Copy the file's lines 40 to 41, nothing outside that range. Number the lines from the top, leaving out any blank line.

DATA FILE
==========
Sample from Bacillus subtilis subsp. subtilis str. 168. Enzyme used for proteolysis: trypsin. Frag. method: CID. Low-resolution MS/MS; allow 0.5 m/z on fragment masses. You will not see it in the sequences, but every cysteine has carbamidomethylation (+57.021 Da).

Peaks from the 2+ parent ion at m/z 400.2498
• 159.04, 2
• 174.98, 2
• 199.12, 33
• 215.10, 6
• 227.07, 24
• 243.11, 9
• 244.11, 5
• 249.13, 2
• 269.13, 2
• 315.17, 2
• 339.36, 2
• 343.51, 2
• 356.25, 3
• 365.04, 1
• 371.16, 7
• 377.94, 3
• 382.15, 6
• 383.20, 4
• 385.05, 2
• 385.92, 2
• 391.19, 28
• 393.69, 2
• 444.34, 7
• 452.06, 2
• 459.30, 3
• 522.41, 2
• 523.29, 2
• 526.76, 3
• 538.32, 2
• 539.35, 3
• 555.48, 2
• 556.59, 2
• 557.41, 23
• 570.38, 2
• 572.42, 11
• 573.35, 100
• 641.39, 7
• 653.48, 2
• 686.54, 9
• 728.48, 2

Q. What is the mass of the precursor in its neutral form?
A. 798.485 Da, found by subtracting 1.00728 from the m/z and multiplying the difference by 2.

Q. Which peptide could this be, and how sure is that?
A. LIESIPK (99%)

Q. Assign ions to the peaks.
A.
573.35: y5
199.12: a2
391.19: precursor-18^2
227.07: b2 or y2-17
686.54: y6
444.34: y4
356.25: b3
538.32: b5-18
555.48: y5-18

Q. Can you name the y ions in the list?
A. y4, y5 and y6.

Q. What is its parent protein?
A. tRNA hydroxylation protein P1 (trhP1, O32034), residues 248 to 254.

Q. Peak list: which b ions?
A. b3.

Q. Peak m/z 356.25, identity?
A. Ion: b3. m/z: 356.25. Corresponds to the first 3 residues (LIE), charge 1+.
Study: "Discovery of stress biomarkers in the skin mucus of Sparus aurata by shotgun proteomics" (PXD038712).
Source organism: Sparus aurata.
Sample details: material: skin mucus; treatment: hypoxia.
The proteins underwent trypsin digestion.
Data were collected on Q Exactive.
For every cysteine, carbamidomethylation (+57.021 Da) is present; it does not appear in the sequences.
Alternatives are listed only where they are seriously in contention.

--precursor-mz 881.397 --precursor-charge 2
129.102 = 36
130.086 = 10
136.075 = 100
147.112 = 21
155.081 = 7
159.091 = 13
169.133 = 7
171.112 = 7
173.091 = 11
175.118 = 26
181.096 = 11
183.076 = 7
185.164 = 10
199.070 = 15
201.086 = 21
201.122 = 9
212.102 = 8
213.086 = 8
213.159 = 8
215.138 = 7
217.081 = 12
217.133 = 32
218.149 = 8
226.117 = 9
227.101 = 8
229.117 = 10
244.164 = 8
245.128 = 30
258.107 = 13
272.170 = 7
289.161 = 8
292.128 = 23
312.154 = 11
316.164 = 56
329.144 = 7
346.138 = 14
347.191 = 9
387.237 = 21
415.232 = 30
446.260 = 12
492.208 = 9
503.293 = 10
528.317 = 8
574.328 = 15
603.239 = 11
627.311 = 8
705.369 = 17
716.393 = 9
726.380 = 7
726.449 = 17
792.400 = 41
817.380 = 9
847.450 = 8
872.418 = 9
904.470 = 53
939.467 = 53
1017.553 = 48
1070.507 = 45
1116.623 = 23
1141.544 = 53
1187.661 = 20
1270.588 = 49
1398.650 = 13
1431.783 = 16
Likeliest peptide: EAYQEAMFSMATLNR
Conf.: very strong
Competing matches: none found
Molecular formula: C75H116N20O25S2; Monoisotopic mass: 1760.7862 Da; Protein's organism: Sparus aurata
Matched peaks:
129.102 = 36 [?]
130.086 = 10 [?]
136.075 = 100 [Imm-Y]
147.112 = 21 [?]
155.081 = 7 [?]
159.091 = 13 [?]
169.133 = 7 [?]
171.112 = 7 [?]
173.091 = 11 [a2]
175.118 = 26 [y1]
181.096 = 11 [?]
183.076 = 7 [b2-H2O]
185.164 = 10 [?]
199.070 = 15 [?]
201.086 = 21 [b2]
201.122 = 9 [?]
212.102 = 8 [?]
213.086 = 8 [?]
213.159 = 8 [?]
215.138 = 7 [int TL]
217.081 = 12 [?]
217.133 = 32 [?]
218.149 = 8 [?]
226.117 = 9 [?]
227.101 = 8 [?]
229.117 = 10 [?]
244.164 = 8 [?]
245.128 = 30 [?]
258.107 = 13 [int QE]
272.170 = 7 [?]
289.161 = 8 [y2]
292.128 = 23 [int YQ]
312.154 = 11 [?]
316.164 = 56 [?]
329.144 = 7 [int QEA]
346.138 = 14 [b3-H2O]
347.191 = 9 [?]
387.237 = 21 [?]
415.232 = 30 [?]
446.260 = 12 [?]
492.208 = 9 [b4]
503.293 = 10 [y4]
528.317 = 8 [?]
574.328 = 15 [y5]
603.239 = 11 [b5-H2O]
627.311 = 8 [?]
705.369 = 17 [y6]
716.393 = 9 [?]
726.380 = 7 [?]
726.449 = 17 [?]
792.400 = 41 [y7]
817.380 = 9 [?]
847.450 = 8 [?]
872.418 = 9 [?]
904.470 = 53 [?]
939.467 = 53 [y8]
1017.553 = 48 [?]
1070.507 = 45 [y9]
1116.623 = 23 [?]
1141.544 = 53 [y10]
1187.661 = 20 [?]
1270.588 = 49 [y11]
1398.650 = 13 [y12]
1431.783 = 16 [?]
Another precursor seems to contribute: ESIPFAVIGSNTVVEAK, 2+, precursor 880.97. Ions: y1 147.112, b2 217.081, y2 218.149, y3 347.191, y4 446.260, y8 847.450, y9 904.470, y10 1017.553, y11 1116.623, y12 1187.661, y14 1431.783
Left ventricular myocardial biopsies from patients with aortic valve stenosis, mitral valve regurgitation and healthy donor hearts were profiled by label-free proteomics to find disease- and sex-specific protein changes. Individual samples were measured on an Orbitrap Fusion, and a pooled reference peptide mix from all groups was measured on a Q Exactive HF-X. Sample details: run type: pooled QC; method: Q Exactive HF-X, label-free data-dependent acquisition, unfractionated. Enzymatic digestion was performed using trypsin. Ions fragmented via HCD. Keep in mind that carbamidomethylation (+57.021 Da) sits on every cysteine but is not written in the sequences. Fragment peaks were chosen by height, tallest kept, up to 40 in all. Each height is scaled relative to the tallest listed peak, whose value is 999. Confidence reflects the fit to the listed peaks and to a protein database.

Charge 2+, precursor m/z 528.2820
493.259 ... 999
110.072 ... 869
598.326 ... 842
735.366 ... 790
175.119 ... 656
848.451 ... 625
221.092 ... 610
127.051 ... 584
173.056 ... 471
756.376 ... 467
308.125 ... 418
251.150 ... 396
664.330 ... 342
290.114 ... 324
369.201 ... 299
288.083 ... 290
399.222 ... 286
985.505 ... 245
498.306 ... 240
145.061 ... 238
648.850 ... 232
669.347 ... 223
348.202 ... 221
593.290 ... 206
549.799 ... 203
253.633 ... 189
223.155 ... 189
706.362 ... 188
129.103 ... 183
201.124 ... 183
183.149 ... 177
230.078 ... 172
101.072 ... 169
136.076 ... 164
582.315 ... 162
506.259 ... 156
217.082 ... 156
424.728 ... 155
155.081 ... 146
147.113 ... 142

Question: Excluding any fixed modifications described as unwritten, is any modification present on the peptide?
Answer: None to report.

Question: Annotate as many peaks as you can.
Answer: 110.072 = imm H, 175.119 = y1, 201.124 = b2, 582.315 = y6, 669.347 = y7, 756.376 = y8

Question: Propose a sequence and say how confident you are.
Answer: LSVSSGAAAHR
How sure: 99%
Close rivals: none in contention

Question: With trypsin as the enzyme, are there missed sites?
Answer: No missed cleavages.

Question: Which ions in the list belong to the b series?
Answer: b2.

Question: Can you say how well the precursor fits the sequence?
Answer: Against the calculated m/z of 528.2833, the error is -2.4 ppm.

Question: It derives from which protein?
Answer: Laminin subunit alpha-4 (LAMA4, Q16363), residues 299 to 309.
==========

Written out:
• 653.48, 2
• 686.54, 9